Kailua

By Hawaii.com Team

Photo courtesy of Floyd Manzano of Flickr.com creative commons.

Photo courtesy of Floyd Manzano of Flickr.com creative commons.

Kailua, a quintessential beach town, is blessed with two gorgeous beaches and steady onshore trade winds that make it great for windsurfing, kayaking and other water sports. Once a sleepy town of barely 3,000, it’s now a bedroom community of more than 36,000 residents. Best known for its long, sandy beaches, which are considered among the most beautiful in the world, life revolves around the beach.

Kailua is only 12 miles northeast of Honolulu, but the lifestyle is anything but urban. Once you cross over the Nu’uanu Pali and come out of the tunnels, be prepared for sunny skies, gorgeous greenery, deep sand beaches and an endless expanse of blue-green ocean.

Kailua

Mokulua islands off of Lanikai from the Pillbox hike. Photo courtesy of CLA.

Before you head to the beach, stop in town. You’ll find dive shops and ocean activity stores where you can purchase or rent snorkel equipment, kayaks, and other essential gear for fun in the surf and sun. A friendly, laid-back town, Kailua claims a healthy scattering of locally owned shops and eateries plus there’s a morning and evening open market on Thursdays.

Kailua’s two beaches—Lanikai and Kailua—have long earned rave reviews from beach critics who roam the nation in search of top beaches.

Lanikai is known for its clear turquoise water and long expanse of powdery sand beach. A particularly good swimming beach, it is located in a picturesque setting, with palm trees lining the backshore and the nearby twin islands of Mokumanu and Mokulua offshore.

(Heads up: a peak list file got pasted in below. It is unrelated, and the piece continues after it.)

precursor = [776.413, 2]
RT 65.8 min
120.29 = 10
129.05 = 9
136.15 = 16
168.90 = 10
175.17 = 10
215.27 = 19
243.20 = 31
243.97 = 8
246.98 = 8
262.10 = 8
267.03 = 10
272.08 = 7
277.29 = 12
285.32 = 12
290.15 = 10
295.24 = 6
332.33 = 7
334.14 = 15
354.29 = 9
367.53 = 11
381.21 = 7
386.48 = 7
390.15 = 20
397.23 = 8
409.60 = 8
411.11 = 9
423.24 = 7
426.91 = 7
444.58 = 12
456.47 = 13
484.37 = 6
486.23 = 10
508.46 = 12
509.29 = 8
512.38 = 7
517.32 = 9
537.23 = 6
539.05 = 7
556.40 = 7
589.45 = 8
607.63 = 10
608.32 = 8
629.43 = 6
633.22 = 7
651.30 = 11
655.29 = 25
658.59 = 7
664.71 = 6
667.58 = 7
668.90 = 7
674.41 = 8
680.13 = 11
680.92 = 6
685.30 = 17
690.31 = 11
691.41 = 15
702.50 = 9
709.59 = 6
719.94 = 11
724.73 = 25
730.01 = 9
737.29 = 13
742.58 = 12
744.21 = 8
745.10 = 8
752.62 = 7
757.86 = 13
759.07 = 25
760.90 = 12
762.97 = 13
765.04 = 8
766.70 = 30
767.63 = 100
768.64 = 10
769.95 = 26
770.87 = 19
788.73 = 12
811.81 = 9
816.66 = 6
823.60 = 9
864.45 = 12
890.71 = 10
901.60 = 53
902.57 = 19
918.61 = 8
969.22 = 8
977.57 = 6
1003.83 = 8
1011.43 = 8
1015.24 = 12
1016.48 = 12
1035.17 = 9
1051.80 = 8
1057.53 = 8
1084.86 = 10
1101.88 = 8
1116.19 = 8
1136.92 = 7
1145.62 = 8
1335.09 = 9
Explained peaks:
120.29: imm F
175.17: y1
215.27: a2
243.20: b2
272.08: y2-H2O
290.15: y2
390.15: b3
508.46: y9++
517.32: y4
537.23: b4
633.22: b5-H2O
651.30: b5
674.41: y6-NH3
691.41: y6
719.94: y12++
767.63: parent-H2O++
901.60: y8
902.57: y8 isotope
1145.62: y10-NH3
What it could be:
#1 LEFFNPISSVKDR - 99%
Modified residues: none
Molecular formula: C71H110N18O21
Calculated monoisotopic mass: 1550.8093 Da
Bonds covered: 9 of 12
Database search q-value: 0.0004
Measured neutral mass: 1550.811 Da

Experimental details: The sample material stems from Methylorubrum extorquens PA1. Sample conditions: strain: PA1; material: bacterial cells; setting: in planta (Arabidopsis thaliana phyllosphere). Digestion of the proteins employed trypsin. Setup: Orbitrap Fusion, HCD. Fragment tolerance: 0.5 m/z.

Mokulua islands at sunset off of Lanikai beach.  Photo courtesy of Napua Heen.

Mokulua islands at sunset off of Lanikai beach. Photo courtesy of Napua Heen.

In Hawaiian, Lanikai means “heavenly sea,” and its white sand beach and balmy breezes create a peaceful ambience fitting of the name. Mokumanu and Mokulua islands are bird sanctuaries, but popular destinations for kayakers and boaters.

To find Lanikai, drive past the Kailua Beach boat ramp, along Mokulua Drive to a large one-way loop that encompasses the village. This is prime beachfront property with a beach to match. Public access to the beach isn’t hard to find, but there are no lifeguards or bathroom facilities, and parking is scarce.

A crab on the beach at Lanikai.  Photo courtesy of Napua Heen.

A crab on the beach at Lanikai. Photo courtesy of Napua Heen.

Kailua Beach is outfitted with services that make it possible to rent a kayak, rent a guide, or rent equipment for windsurfing, kitesurfing, boogie boarding or snorkeling. The Kalapawai Market, a vintage beachfront grocery, stocks everything anyone needs for a picnic. This is a beach made for a day trip—and then another one.

Kalapawai Market.  Photo courtesy of Hawaii Tourism Authority (HTA) / Daeja Faris.

Kalapawai Market. Photo courtesy of Hawaii Tourism Authority (HTA) / Daeja Faris.

– courtesy of 101 Things To Do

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